Bax Lindhardt

Machine Learning Helps Diagnose Inflammation of the Middle Ear

Tuesday 21 Sep 21


Josefine Vilsbøll Sundgaard
PhD student
DTU Compute

Artificial intelligence, machine learning, and deep learning

The Danish Council of Ethics defines artificial intelligence—often simply called AI (Artificial Intelligence)—as machines “that are capable of considering, learning, and making decisions on the same level as a human being”.

Artificial intelligence is an overall term covering multiple methods.

One of the methods is machine learning, and the latest and most advanced use of machine learning is called deep learning.

Deep learning is based on neural networks, which is a mathematical model where the model itself can learn to classify, for example, images based on a given data set. Because data are used, it is called a data-driven model.

Through a training process, the neural network learns how data are to be analysed.

In the training process, the neural network is presented to all images in the training data set and attempts to classify each individual image.

By comparing the output from the network with ‘ground truth’ (here Dr. Kamide’s diagnosis of each patient), the model has the opportunity to improve the classification of the images that are incorrect.

Using the many repetitions, the network learns which data patterns can be used to classify the images correctly.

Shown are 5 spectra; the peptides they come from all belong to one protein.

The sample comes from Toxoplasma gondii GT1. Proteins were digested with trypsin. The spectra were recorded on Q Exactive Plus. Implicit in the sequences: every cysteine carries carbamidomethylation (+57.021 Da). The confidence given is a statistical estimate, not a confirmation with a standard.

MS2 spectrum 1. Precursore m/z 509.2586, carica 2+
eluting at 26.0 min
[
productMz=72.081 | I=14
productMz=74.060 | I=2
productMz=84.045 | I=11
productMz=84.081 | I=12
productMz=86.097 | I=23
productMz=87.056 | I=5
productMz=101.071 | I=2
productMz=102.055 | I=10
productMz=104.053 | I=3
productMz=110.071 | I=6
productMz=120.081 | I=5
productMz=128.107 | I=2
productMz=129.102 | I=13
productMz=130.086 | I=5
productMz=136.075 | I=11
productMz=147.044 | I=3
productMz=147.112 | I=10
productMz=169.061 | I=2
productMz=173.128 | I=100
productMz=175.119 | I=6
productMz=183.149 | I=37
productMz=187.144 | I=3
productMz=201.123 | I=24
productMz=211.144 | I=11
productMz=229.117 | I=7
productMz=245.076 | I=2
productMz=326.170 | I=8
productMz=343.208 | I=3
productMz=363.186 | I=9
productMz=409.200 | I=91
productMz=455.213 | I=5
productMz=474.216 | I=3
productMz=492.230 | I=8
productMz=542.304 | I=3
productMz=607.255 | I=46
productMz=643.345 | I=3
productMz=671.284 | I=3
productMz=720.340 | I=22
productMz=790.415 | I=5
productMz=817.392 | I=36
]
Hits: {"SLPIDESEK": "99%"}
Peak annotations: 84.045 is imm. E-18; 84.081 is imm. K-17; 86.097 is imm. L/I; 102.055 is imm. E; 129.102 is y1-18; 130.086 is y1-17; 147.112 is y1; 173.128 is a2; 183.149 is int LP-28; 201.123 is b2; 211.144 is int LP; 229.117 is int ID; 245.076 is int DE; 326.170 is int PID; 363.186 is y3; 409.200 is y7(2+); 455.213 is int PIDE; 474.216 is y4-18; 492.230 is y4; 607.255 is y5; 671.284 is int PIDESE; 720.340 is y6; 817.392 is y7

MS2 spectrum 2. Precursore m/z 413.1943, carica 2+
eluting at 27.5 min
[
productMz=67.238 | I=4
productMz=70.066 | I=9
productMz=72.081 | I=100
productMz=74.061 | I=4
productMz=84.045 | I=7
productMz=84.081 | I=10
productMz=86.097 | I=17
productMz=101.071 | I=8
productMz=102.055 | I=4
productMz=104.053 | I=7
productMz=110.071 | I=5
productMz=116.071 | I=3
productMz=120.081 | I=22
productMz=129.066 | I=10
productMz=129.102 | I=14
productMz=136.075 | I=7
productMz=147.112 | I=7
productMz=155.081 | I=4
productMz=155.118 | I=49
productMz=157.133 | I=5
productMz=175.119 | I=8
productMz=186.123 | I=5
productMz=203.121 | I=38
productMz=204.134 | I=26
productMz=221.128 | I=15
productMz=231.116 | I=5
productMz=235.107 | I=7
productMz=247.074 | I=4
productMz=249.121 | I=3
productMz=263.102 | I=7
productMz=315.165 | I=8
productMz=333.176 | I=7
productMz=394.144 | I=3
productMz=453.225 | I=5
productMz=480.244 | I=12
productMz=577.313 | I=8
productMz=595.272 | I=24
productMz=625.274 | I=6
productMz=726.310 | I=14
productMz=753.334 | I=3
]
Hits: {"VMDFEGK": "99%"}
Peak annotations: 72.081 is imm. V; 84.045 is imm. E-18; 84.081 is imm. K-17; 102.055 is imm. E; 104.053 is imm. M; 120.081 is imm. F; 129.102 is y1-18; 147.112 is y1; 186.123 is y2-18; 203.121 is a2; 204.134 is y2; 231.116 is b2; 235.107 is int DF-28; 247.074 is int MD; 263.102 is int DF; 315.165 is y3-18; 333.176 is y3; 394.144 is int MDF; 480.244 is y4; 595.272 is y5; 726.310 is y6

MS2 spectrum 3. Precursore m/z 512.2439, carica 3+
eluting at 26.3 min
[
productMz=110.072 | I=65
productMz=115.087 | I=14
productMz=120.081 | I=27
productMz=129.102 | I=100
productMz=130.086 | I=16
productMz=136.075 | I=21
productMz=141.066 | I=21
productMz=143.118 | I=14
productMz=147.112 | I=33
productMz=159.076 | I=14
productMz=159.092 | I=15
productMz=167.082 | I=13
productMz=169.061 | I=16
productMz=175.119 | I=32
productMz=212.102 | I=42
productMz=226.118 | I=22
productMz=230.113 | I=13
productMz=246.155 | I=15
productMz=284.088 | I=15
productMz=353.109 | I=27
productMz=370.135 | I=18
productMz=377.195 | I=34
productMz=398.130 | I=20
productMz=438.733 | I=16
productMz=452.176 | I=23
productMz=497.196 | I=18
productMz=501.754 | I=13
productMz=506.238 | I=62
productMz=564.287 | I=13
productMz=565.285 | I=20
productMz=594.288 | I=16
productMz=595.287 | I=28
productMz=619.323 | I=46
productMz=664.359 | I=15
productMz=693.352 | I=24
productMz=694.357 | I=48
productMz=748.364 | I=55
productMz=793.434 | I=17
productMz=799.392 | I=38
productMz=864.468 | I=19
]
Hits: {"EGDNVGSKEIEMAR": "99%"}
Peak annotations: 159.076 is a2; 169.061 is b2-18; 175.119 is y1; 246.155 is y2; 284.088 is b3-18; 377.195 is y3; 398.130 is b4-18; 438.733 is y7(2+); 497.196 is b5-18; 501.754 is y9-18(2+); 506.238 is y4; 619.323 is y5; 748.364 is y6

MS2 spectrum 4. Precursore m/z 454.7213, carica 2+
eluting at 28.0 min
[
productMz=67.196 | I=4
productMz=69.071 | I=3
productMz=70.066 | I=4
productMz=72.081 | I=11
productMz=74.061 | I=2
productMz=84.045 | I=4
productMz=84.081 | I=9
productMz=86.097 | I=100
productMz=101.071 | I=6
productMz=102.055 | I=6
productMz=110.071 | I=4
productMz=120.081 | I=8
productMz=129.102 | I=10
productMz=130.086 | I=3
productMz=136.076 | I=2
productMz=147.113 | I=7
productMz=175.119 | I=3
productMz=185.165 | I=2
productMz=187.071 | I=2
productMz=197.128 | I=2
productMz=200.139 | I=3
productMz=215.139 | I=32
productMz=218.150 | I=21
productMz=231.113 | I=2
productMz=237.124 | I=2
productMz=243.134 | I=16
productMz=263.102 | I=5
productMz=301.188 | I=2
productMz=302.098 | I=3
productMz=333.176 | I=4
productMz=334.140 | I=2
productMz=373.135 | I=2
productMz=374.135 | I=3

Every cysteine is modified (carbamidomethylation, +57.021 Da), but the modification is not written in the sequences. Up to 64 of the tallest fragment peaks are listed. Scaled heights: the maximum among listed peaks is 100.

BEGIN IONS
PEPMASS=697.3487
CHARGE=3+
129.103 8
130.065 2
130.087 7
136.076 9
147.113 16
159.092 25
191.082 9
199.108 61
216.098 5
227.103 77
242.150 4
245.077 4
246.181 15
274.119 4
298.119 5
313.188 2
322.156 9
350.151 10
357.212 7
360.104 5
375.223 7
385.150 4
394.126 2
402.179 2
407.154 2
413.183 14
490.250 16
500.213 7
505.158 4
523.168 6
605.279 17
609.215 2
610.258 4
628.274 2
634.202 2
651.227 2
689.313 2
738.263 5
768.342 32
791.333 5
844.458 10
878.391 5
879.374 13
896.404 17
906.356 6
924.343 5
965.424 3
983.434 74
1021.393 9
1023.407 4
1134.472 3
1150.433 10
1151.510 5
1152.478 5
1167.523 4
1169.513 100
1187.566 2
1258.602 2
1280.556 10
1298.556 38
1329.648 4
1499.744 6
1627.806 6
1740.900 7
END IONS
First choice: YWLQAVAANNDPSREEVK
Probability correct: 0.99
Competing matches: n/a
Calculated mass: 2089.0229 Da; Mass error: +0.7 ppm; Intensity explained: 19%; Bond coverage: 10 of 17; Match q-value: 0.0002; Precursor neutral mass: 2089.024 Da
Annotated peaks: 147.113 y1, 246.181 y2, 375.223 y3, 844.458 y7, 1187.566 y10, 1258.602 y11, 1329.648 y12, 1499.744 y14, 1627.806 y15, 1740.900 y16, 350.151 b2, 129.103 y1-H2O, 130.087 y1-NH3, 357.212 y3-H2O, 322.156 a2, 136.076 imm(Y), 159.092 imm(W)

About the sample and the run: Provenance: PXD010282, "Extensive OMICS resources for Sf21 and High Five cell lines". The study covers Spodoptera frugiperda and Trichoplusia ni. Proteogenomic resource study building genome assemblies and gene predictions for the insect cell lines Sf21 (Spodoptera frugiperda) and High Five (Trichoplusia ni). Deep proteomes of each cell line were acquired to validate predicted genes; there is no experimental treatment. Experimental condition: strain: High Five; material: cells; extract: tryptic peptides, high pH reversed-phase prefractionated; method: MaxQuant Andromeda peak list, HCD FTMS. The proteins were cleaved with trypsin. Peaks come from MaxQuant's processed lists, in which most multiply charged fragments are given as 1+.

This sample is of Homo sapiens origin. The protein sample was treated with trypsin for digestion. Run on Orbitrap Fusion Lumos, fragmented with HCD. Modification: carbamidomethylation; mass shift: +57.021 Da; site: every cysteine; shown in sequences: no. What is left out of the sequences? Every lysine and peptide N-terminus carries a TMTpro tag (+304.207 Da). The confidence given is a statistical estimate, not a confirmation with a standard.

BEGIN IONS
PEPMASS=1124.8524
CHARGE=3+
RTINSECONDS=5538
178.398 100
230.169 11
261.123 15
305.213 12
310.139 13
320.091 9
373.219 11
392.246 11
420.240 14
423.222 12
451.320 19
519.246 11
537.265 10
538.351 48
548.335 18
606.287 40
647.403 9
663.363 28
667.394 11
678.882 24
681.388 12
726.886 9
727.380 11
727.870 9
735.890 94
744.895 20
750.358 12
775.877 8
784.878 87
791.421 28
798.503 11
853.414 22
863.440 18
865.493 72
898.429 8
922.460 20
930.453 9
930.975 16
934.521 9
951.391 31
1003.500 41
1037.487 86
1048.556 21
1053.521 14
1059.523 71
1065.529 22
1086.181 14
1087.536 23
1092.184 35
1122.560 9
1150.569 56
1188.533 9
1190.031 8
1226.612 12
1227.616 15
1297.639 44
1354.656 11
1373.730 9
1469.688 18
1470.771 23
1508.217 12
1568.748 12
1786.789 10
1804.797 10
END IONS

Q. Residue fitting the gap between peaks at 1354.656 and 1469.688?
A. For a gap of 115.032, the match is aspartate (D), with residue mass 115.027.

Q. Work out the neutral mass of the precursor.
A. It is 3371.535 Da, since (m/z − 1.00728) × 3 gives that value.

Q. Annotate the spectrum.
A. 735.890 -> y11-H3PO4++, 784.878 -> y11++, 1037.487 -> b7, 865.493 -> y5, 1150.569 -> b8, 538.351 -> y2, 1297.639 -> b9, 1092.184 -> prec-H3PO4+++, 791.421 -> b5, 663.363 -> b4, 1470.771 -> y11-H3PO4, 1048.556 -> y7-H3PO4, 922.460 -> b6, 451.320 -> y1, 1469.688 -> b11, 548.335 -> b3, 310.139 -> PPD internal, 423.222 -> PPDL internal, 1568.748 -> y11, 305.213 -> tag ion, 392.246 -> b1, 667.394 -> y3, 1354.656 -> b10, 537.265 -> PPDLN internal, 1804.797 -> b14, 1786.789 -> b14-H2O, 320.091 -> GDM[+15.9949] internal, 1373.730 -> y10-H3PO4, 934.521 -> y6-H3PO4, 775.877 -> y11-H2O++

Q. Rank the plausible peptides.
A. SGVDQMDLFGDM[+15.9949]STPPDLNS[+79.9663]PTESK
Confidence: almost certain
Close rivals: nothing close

Once the model has been trained, it can be used to make predictions on new data that the model has not used for training.

PhD researcher will make it easier for doctors to make correct diagnoses when children have earaches to avoid hearing loss and unnecessary use of antimicrobial agents.

When my son was little, he suddenly developed a high fever and whined constantly. Our family doctor examined his ears briefly with an otoscope and prescribed antimicrobial agents against inflammation of the middle ear. The little guy quickly got well again.

Maybe he would have recovered without the medicine, because it can be difficult to interpret based on the symptoms whether inflammation of the middle ear is due to bacteria and needs to be treated or will go away on its own. In future, doctors will be able to take a picture with the otoscope and automatically get help to make a quick and secure diagnosis.

Josefine Vilsbøll Sundgaard is a PhD student at DTU Compute and uses the latest research in machine learning - known as deep learning - for image analysis of otoscopy images, so that a mathematical model can determine whether treatment is needed based on eardrum characteristics. The model is just as good as the best ear specialists and much better than doctors who only occasionally treat children with ear pain.

1,336 images of eardrums

The project is a collaboration with Interacoustics Research Unit, which is located at DTU and forms part of the company Interacoustics - a world leader in audiological equipment.

One of the world’s leading ear specialists - Dr. Yosuke Kamide from Japan - has lent Josefine Vilsbøll Sundgaard 1,336 images of eardrums, marking the images with whether they show healthy ears, treatment-requiring or non-treatment-requiring inflammation of the middle ear.

The smart thing about deep learning is that it requires no input other than training data (images and diagnosis for each image). The mathematical model then itself learns to identify patterns in the data set, without requiring a definition of where it needs to look for these patterns. And - in connection with errors - the model runs the images ‘backwards’ in its network and examines the things that it has misinterpreted.